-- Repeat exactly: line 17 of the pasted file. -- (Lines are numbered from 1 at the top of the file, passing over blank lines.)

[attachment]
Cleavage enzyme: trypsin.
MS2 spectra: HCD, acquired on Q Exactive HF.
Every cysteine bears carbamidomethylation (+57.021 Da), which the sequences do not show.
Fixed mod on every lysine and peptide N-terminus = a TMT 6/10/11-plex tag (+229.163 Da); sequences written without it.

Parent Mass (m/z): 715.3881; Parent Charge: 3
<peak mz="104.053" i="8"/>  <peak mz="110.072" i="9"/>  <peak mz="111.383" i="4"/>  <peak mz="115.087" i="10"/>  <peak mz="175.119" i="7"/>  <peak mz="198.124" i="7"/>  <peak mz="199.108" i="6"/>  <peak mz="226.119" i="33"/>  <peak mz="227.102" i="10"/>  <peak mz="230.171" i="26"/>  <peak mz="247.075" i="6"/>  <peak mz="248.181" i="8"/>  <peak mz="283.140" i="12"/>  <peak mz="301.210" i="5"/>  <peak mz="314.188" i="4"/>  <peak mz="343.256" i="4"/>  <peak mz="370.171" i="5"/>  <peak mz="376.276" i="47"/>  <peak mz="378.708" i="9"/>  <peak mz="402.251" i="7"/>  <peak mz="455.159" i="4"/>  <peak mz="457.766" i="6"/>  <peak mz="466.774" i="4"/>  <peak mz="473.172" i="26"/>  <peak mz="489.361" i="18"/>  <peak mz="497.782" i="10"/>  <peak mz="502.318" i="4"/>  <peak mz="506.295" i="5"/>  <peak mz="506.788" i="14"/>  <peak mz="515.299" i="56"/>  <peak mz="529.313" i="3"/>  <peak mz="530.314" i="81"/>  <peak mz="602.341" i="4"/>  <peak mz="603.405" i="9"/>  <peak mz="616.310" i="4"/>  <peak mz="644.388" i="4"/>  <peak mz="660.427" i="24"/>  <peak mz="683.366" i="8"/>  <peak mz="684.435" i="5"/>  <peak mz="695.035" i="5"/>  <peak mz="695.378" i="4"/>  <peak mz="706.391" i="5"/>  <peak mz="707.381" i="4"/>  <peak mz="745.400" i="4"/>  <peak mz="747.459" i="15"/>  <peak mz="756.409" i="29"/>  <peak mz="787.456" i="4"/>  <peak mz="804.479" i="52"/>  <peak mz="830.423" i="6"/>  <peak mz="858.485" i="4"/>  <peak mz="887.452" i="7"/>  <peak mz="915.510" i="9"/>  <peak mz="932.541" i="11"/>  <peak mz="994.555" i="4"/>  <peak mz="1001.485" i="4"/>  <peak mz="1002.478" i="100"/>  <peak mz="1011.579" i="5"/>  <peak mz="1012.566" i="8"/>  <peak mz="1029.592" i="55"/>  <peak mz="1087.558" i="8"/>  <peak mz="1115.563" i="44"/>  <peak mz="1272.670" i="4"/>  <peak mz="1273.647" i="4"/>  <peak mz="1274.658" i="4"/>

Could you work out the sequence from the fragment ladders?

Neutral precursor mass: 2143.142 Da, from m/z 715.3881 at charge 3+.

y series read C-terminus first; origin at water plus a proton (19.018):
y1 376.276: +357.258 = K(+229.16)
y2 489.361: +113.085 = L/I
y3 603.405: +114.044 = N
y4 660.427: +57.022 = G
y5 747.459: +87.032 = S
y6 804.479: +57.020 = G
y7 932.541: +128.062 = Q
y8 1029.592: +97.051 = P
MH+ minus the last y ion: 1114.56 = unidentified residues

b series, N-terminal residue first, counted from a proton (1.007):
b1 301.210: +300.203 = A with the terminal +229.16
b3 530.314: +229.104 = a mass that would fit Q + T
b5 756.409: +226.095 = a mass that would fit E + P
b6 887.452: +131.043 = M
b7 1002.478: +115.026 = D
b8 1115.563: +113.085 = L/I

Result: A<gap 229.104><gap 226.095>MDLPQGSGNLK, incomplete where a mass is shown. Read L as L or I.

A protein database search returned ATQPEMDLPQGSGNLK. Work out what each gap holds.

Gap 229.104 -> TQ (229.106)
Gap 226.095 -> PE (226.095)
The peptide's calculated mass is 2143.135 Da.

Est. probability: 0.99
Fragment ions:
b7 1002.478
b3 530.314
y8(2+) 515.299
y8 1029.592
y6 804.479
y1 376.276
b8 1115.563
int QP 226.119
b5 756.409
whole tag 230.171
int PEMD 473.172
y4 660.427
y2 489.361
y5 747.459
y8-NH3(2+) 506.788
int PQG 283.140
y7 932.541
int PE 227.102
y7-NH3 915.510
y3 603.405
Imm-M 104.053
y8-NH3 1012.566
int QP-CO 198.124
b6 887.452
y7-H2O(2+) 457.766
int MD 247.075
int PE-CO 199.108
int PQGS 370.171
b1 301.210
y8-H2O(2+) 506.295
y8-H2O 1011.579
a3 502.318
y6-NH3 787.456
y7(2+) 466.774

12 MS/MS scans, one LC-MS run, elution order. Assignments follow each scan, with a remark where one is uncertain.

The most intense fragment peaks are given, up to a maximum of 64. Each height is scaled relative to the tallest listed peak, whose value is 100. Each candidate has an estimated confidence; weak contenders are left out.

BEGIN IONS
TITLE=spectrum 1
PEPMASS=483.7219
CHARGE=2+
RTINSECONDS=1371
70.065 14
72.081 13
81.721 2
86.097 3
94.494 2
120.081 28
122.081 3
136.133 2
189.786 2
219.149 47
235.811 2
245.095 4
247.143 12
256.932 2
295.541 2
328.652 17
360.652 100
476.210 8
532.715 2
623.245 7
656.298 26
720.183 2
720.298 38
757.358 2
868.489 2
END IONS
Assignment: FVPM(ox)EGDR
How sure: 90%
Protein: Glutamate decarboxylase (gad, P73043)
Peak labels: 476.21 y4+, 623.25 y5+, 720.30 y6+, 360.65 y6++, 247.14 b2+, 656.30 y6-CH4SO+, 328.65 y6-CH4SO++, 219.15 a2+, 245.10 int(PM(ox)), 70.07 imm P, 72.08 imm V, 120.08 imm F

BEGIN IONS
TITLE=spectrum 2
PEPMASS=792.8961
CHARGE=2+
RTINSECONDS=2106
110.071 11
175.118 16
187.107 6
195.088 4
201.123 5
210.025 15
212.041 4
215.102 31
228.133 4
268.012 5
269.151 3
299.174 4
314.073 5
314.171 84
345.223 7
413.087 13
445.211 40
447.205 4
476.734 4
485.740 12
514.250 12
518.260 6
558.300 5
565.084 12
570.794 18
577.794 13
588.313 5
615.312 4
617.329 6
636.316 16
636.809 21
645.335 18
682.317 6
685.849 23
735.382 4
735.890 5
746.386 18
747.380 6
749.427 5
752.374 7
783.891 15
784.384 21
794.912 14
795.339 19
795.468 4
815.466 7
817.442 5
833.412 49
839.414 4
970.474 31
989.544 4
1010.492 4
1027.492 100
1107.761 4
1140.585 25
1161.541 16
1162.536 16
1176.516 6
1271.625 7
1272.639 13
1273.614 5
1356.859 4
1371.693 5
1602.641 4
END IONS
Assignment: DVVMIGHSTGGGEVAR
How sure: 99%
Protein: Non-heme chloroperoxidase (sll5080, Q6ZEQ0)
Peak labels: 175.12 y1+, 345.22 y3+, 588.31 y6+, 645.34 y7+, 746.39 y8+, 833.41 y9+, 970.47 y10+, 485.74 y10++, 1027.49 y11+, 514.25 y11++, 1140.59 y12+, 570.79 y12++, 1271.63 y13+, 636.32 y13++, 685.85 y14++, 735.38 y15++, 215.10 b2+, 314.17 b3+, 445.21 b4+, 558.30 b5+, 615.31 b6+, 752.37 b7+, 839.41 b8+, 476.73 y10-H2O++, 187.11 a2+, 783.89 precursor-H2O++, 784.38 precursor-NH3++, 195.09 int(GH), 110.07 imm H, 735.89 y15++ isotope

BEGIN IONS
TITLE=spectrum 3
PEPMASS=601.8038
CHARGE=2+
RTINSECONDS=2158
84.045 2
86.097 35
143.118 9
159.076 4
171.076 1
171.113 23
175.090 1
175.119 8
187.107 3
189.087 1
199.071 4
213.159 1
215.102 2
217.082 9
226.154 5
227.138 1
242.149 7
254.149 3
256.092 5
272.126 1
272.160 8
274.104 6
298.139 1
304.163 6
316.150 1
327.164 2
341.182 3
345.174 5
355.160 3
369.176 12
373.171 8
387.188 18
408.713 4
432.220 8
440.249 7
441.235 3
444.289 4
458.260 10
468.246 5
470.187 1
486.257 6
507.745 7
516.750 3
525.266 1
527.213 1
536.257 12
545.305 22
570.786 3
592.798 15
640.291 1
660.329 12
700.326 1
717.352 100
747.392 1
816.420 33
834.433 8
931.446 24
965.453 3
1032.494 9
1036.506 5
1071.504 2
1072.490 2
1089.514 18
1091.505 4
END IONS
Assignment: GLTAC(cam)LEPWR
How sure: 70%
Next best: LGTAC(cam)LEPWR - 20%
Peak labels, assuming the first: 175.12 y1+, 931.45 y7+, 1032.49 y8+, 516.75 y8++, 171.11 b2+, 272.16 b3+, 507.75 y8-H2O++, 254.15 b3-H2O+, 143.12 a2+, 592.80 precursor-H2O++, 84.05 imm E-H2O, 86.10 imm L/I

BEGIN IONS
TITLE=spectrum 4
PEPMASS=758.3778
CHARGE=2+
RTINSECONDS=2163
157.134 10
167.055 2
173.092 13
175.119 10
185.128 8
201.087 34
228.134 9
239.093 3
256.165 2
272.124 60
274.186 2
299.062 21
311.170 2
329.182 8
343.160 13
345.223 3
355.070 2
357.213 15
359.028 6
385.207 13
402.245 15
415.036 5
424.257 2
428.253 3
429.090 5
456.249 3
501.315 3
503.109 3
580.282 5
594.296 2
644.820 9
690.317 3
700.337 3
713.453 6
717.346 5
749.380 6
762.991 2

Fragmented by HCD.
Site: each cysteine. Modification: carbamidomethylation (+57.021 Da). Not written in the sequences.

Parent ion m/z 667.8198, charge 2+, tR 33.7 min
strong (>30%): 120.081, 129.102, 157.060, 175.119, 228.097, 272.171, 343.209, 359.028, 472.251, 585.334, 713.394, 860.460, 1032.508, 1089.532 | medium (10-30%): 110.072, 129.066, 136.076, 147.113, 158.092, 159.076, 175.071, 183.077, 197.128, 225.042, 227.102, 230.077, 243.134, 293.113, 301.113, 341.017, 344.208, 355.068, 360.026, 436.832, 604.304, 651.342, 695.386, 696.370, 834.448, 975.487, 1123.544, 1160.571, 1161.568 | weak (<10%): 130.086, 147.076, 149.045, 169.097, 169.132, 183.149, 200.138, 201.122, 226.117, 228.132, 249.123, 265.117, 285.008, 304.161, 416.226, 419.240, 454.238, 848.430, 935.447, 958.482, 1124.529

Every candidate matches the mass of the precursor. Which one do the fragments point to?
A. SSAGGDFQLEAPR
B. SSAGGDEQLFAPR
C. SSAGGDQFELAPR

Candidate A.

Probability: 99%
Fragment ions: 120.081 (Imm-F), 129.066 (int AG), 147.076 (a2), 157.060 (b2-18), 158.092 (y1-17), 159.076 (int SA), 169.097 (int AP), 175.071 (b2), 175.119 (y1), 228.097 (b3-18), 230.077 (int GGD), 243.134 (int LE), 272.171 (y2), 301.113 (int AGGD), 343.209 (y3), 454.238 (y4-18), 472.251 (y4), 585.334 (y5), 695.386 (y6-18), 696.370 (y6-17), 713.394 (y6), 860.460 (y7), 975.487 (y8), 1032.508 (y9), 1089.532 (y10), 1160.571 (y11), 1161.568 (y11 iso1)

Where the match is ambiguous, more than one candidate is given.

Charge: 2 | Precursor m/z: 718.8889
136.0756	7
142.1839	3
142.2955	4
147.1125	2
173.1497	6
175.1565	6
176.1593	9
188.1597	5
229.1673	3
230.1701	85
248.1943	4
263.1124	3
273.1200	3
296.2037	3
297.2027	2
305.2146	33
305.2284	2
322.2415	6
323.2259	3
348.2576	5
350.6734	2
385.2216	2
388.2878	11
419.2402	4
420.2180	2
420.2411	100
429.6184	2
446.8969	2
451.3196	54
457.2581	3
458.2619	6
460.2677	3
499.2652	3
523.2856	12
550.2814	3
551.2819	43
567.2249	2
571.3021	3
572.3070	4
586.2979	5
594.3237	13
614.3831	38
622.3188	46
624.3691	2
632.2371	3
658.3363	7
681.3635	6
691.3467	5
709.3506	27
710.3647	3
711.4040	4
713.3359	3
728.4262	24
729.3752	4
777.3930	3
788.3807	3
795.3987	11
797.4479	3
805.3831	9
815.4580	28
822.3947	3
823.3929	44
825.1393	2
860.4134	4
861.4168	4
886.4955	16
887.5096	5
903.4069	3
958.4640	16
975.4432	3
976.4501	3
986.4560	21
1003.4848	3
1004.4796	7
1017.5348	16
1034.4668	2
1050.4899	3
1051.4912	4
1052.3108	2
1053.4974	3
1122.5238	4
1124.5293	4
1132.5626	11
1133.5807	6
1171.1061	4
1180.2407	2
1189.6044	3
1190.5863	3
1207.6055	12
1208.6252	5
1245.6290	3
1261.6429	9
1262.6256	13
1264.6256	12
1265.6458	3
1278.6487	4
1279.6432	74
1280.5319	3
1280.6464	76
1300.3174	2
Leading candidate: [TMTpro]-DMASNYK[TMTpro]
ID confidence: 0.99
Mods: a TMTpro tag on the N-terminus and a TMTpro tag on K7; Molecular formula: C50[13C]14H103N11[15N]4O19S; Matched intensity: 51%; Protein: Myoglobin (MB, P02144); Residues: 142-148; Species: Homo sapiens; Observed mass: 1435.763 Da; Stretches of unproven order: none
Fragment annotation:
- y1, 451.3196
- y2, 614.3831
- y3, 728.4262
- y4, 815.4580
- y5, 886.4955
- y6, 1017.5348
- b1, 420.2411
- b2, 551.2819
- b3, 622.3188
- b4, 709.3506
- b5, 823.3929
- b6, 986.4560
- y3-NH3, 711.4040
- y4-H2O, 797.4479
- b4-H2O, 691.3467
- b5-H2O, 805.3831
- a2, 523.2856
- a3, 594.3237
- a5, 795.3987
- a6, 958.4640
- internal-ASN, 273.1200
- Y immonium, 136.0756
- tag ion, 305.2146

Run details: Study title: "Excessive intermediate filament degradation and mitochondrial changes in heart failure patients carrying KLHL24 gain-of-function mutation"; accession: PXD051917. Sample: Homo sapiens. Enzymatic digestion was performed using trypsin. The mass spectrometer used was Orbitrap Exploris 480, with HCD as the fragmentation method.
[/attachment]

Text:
y8 1029.592: +97.051 = P